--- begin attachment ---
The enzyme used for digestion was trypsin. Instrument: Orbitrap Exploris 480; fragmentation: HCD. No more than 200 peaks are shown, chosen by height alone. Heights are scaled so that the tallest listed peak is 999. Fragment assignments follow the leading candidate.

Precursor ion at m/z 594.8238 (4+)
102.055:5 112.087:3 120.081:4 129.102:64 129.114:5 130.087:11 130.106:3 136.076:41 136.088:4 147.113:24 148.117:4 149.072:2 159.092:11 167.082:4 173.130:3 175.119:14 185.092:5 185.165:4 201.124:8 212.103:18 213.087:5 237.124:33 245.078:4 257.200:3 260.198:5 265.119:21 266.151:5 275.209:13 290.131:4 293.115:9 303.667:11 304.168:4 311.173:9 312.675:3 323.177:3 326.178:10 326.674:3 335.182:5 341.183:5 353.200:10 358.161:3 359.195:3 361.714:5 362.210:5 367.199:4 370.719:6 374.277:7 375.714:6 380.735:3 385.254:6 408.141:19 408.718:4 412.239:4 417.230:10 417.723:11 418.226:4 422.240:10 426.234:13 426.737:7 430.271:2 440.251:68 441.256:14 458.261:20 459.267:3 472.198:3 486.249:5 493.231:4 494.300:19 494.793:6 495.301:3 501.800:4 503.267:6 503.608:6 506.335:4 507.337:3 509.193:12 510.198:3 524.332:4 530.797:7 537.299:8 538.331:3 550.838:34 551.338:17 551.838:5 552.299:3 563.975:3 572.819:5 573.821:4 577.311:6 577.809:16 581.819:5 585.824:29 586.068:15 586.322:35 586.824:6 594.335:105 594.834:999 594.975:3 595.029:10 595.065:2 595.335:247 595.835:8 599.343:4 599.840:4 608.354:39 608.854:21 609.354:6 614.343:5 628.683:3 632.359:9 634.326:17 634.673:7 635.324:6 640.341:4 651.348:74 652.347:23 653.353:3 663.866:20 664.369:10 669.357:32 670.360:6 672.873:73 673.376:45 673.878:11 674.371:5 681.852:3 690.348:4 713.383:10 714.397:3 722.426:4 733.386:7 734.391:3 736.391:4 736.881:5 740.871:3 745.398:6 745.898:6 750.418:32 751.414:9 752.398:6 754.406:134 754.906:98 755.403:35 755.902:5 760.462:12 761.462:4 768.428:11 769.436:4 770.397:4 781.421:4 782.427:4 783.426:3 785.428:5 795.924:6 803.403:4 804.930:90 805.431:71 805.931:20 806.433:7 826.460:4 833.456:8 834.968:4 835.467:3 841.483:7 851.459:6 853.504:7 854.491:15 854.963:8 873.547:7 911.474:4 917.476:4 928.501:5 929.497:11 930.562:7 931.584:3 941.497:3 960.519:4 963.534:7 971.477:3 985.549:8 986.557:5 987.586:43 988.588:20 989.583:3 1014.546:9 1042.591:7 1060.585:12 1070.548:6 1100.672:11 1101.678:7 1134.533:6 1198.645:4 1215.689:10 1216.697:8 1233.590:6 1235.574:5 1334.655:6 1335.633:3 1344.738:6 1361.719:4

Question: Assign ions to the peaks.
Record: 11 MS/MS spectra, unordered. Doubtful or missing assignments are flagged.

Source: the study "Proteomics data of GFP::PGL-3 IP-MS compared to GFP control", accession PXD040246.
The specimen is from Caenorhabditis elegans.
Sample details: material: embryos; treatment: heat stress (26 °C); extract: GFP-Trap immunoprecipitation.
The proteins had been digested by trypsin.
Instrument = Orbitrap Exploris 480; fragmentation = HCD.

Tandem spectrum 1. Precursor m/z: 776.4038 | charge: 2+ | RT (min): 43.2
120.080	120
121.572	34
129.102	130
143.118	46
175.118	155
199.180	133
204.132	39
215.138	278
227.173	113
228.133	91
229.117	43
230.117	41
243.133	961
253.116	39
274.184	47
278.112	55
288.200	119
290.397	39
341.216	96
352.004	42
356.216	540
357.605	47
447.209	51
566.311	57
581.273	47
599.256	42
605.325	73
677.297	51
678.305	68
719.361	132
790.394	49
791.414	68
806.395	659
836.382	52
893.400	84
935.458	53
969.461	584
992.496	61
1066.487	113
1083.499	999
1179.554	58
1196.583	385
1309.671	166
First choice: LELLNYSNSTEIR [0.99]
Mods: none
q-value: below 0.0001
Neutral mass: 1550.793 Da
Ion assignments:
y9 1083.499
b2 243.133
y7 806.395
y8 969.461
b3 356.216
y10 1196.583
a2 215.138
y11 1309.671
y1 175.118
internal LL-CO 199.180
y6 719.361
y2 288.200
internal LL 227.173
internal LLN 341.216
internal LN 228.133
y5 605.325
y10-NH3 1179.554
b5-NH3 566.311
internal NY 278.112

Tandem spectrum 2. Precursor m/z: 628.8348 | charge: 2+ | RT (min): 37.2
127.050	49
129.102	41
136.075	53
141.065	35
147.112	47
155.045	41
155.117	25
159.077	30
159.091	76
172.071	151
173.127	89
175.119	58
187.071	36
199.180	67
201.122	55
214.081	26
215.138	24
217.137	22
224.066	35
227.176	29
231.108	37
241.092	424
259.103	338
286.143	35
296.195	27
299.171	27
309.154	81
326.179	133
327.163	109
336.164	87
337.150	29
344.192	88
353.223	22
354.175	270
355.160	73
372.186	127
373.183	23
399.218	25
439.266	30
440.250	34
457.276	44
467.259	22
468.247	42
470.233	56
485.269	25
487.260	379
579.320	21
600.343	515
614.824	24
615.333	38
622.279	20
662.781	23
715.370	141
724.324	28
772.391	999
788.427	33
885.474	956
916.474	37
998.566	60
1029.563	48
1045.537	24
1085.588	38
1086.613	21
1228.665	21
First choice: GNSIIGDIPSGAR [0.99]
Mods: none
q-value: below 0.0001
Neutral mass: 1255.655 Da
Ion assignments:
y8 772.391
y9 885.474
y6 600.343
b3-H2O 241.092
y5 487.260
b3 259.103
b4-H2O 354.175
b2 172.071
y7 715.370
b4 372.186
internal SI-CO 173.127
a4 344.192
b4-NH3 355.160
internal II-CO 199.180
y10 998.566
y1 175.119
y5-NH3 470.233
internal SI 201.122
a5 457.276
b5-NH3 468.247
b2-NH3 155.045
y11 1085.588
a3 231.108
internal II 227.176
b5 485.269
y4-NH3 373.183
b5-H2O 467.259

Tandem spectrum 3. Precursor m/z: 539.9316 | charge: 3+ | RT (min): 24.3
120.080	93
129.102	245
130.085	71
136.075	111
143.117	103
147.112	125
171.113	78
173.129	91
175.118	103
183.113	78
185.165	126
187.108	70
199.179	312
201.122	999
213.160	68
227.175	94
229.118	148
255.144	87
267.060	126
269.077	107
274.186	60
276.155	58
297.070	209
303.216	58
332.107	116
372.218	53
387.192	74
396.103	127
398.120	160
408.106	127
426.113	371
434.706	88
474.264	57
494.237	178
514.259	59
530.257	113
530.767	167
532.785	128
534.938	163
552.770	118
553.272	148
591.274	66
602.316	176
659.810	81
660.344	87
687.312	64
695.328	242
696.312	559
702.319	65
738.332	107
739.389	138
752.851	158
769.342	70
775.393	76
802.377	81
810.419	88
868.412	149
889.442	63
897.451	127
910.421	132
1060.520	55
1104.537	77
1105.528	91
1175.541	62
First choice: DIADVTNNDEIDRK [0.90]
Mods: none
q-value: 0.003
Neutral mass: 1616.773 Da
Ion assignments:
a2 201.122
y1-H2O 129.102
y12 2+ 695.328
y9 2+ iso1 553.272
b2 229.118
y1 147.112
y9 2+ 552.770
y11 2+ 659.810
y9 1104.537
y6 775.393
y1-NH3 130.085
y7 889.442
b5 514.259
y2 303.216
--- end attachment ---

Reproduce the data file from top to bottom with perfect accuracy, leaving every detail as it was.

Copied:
The enzyme used for digestion was trypsin. Instrument: Orbitrap Exploris 480; fragmentation: HCD. No more than 200 peaks are shown, chosen by height alone. Heights are scaled so that the tallest listed peak is 999. Fragment assignments follow the leading candidate.

Precursor ion at m/z 594.8238 (4+)
102.055:5 112.087:3 120.081:4 129.102:64 129.114:5 130.087:11 130.106:3 136.076:41 136.088:4 147.113:24 148.117:4 149.072:2 159.092:11 167.082:4 173.130:3 175.119:14 185.092:5 185.165:4 201.124:8 212.103:18 213.087:5 237.124:33 245.078:4 257.200:3 260.198:5 265.119:21 266.151:5 275.209:13 290.131:4 293.115:9 303.667:11 304.168:4 311.173:9 312.675:3 323.177:3 326.178:10 326.674:3 335.182:5 341.183:5 353.200:10 358.161:3 359.195:3 361.714:5 362.210:5 367.199:4 370.719:6 374.277:7 375.714:6 380.735:3 385.254:6 408.141:19 408.718:4 412.239:4 417.230:10 417.723:11 418.226:4 422.240:10 426.234:13 426.737:7 430.271:2 440.251:68 441.256:14 458.261:20 459.267:3 472.198:3 486.249:5 493.231:4 494.300:19 494.793:6 495.301:3 501.800:4 503.267:6 503.608:6 506.335:4 507.337:3 509.193:12 510.198:3 524.332:4 530.797:7 537.299:8 538.331:3 550.838:34 551.338:17 551.838:5 552.299:3 563.975:3 572.819:5 573.821:4 577.311:6 577.809:16 581.819:5 585.824:29 586.068:15 586.322:35 586.824:6 594.335:105 594.834:999 594.975:3 595.029:10 595.065:2 595.335:247 595.835:8 599.343:4 599.840:4 608.354:39 608.854:21 609.354:6 614.343:5 628.683:3 632.359:9 634.326:17 634.673:7 635.324:6 640.341:4 651.348:74 652.347:23 653.353:3 663.866:20 664.369:10 669.357:32 670.360:6 672.873:73 673.376:45 673.878:11 674.371:5 681.852:3 690.348:4 713.383:10 714.397:3 722.426:4 733.386:7 734.391:3 736.391:4 736.881:5 740.871:3 745.398:6 745.898:6 750.418:32 751.414:9 752.398:6 754.406:134 754.906:98 755.403:35 755.902:5 760.462:12 761.462:4 768.428:11 769.436:4 770.397:4 781.421:4 782.427:4 783.426:3 785.428:5 795.924:6 803.403:4 804.930:90 805.431:71 805.931:20 806.433:7 826.460:4 833.456:8 834.968:4 835.467:3 841.483:7 851.459:6 853.504:7 854.491:15 854.963:8 873.547:7 911.474:4 917.476:4 928.501:5 929.497:11 930.562:7 931.584:3 941.497:3 960.519:4 963.534:7 971.477:3 985.549:8 986.557:5 987.586:43 988.588:20 989.583:3 1014.546:9 1042.591:7 1060.585:12 1070.548:6 1100.672:11 1101.678:7 1134.533:6 1198.645:4 1215.689:10 1216.697:8 1233.590:6 1235.574:5 1334.655:6 1335.633:3 1344.738:6 1361.719:4

Question: Assign ions to the peaks.
Record: 11 MS/MS spectra, unordered. Doubtful or missing assignments are flagged.

Source: the study "Proteomics data of GFP::PGL-3 IP-MS compared to GFP control", accession PXD040246.
The specimen is from Caenorhabditis elegans.
Sample details: material: embryos; treatment: heat stress (26 °C); extract: GFP-Trap immunoprecipitation.
The proteins had been digested by trypsin.
Instrument = Orbitrap Exploris 480; fragmentation = HCD.

Tandem spectrum 1. Precursor m/z: 776.4038 | charge: 2+ | RT (min): 43.2
120.080	120
121.572	34
129.102	130
143.118	46
175.118	155
199.180	133
204.132	39
215.138	278
227.173	113
228.133	91
229.117	43
230.117	41
243.133	961
253.116	39
274.184	47
278.112	55
288.200	119
290.397	39
341.216	96
352.004	42
356.216	540
357.605	47
447.209	51
566.311	57
581.273	47
599.256	42
605.325	73
677.297	51
678.305	68
719.361	132
790.394	49
791.414	68
806.395	659
836.382	52
893.400	84
935.458	53
969.461	584
992.496	61
1066.487	113
1083.499	999
1179.554	58
1196.583	385
1309.671	166
First choice: LELLNYSNSTEIR [0.99]
Mods: none
q-value: below 0.0001
Neutral mass: 1550.793 Da
Ion assignments:
y9 1083.499
b2 243.133
y7 806.395
y8 969.461
b3 356.216
y10 1196.583
a2 215.138
y11 1309.671
y1 175.118
internal LL-CO 199.180
y6 719.361
y2 288.200
internal LL 227.173
internal LLN 341.216
internal LN 228.133
y5 605.325
y10-NH3 1179.554
b5-NH3 566.311
internal NY 278.112

Tandem spectrum 2. Precursor m/z: 628.8348 | charge: 2+ | RT (min): 37.2
127.050	49
129.102	41
136.075	53
141.065	35
147.112	47
155.045	41
155.117	25
159.077	30
159.091	76
172.071	151
173.127	89
175.119	58
187.071	36
199.180	67
201.122	55
214.081	26
215.138	24
217.137	22
224.066	35
227.176	29
231.108	37
241.092	424
259.103	338
286.143	35
296.195	27
299.171	27
309.154	81
326.179	133
327.163	109
336.164	87
337.150	29
344.192	88
353.223	22
354.175	270
355.160	73
372.186	127
373.183	23
399.218	25
439.266	30
440.250	34
457.276	44
467.259	22
468.247	42
470.233	56
485.269	25
487.260	379
579.320	21
600.343	515
614.824	24
615.333	38
622.279	20
662.781	23
715.370	141
724.324	28
772.391	999
788.427	33
885.474	956
916.474	37
998.566	60
1029.563	48
1045.537	24
1085.588	38
1086.613	21
1228.665	21
First choice: GNSIIGDIPSGAR [0.99]
Mods: none
q-value: below 0.0001
Neutral mass: 1255.655 Da
Ion assignments:
y8 772.391
y9 885.474
y6 600.343
b3-H2O 241.092
y5 487.260
b3 259.103
b4-H2O 354.175
b2 172.071
y7 715.370
b4 372.186
internal SI-CO 173.127
a4 344.192
b4-NH3 355.160
internal II-CO 199.180
y10 998.566
y1 175.119
y5-NH3 470.233
internal SI 201.122
a5 457.276
b5-NH3 468.247
b2-NH3 155.045
y11 1085.588
a3 231.108
internal II 227.176
b5 485.269
y4-NH3 373.183
b5-H2O 467.259

Tandem spectrum 3. Precursor m/z: 539.9316 | charge: 3+ | RT (min): 24.3
120.080	93
129.102	245
130.085	71
136.075	111
143.117	103
147.112	125
171.113	78
173.129	91
175.118	103
183.113	78
185.165	126
187.108	70
199.179	312
201.122	999
213.160	68
227.175	94
229.118	148
255.144	87
267.060	126
269.077	107
274.186	60
276.155	58
297.070	209
303.216	58
332.107	116
372.218	53
387.192	74
396.103	127
398.120	160
408.106	127
426.113	371
434.706	88
474.264	57
494.237	178
514.259	59
530.257	113
530.767	167
532.785	128
534.938	163
552.770	118
553.272	148
591.274	66
602.316	176
659.810	81
660.344	87
687.312	64
695.328	242
696.312	559
702.319	65
738.332	107
739.389	138
752.851	158
769.342	70
775.393	76
802.377	81
810.419	88
868.412	149
889.442	63
897.451	127
910.421	132
1060.520	55
1104.537	77
1105.528	91
1175.541	62
First choice: DIADVTNNDEIDRK [0.90]
Mods: none
q-value: 0.003
Neutral mass: 1616.773 Da
Ion assignments:
a2 201.122
y1-H2O 129.102
y12 2+ 695.328
y9 2+ iso1 553.272
b2 229.118
y1 147.112
y9 2+ 552.770
y11 2+ 659.810
y9 1104.537
y6 775.393
y1-NH3 130.085
y7 889.442
b5 514.259
y2 303.216